Immigration policy: we need to review selection criteria, concentrate on professional integration and increase the number of immigrants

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Added on 5 February 2015 in Press releases

Montréal, February 5, 2015 ‒ The Board of Trade of Metropolitan Montreal presented its brief today on Quebec’s policy on immigration, diversity and inclusion to a Parliamentary Committee. Board of Trade President and CEO, Michel Leblanc, pointed out that immigration is a phenomenal incubator for entrepreneurship and skilled labour for the city and its businesses.

 

Immigration in Quebec is still a metropolitan reality. Close to 87% of Quebec immigrants choose Greater Montréal as their new home. While this is positive for the city, many immigrants have difficultly joining the workforce, in spite of jobs that go unfilled with a large number of companies.

 

Select immigrants based on the needs of the job market

“It is important to improve the selection of immigrants to create a better fit between their experience and skills and the needs of the job market and local companies,” said Michel Leblanc, President and CEO of the Board of Trade of Metropolitan Montreal. “This is why attracting and retaining foreign students and temporary workers must be a priority. These are strategic groups who have already demonstrated their ability to integrate to our society and to respond to the needs of companies. The government must also select more immigrants who are investors and entrepreneurs to reinforce the entrepreneurial drive in Quebec and Montréal and promote the development of international markets.”

 

“It is particularly important to balance requirements in choosing immigrants to maximize the chances of their successful integration to the job market,” Michel Leblanc said. “So greater weight must be placed on experience and skills that are in line with job market requirements. At the same time, the Board of Trade recommends reducing the importance placed on fluency in French when selecting immigrants, while significantly reinforcing support and French courses for immigrants once they have arrived. This approach seems more appropriate for maintaining the French language as a cornerstone of our society while ensuring the professional integration of immigrants is successful.”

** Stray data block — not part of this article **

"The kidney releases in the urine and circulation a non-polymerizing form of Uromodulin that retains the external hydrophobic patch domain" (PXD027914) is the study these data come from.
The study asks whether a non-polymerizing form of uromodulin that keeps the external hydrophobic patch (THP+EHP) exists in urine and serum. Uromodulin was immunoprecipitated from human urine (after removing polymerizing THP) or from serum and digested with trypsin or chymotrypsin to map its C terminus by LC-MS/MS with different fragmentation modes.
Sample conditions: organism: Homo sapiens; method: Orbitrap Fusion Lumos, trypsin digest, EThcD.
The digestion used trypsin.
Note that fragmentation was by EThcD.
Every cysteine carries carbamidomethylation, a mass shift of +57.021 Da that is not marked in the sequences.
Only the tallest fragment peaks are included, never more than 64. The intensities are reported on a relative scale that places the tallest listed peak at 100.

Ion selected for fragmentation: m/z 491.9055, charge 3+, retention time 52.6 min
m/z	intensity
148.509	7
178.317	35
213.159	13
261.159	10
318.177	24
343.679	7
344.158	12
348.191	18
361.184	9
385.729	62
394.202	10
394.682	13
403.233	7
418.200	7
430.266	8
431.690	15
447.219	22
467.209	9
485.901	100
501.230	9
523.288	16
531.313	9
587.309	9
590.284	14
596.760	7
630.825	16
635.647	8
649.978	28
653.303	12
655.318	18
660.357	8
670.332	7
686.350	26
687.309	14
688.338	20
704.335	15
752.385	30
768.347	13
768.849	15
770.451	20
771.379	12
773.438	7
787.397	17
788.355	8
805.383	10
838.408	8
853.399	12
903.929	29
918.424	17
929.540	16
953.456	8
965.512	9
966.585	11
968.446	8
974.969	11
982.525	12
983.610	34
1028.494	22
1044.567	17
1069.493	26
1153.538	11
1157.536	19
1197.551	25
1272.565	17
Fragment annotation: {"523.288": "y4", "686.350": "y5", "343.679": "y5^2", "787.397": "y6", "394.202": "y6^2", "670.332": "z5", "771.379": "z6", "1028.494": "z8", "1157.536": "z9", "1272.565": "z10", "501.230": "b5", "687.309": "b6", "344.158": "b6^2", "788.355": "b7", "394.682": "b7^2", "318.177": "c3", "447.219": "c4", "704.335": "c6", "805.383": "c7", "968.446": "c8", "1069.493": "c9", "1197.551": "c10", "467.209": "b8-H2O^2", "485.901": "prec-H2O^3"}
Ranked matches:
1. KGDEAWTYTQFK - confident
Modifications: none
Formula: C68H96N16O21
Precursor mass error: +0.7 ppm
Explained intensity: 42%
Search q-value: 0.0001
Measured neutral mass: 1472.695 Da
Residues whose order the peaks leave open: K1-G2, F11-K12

“Our selection system should also place more importance on basic knowledge of English as a second language to improve the employability of immigrants in the city,” Mr. Leblanc said. “Our educational system recognizes the importance of students in Quebec having a working knowledge of English when they leave high school. So it only makes sense to have similar requirements for potential immigrants.”

 

Improve the professional integration of immigrants

“The Government of Quebec needs to strengthen measures to integrate immigrants to the workforce,” Michel Leblanc said. “Working with the professional orders and other regulatory bodies, it has to improve the recognition of experience and skills. Red tape, delays and the cost of processing files discourage immigrants and limit their career prospects. A number of professional orders have made progress, but there is still a great deal to do.”

 

“The government must also foster closer connections between employers and immigrant workers,” Michel Leblanc said. “We have to better support programs that allow for fluid contact between companies and immigrants, by creating favourable conditions for internships, as the Board of Trade’s Interconnection program does. All of these measures are essential to improve the integration of immigrants and increase their contribution to our society.”

 

The business community reiterates its call to increase the number of immigrants

“The Board of Trade reiterates its call to increase the number of immigrants to Quebec to approximately 60,000 people per year, a number proportional to its demographic weight, to better meet the long-term economic and demographic needs of Quebec and Montréal.”

 

Celebrate immigration and its positive impact on Quebec and Montréal

“The government must send a clear message that immigration, diversity and talent from immigration are beneficial for our economy and that they are an integral part of our society,” Michel Leblanc said.

 

In summary, the Board of Trade’s recommendations cover four areas:

 

1) Improve the selection of immigrants to reinforce the fit between experience and skills of immigrants and the needs of companies
2) Increase the professional integration of immigrants
3) Increase the volume of immigration so that it meets our economic and demographic needs
4) Defend the positive role of immigration and diversity for the economic, social and cultural prosperity of Quebec and Montréal

 

The Board of Trade’s brief can be consulted here.

About the Board of Trade of Metropolitan Montreal
The Board of Trade of Metropolitan Montreal has over 7,000 members. Its mission is to be the voice of Montréal’s business community and to promote the city’s prosperity. It is involved in key areas of economic development, advocating a philosophy of action based on engagement, credibility, proactivity, collaboration and innovation. The Board of Trade also offers a range of specialized services to individuals and to business of all sizes to support them in their growth at home and abroad.

 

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Source:
Michelle LLambias Meunier
Advisor, Media Relations
Board of Trade of Metropolitan Montreal
Tel.: 514 871-4000, ext. 4042

mllambias@ccmm.qc.ca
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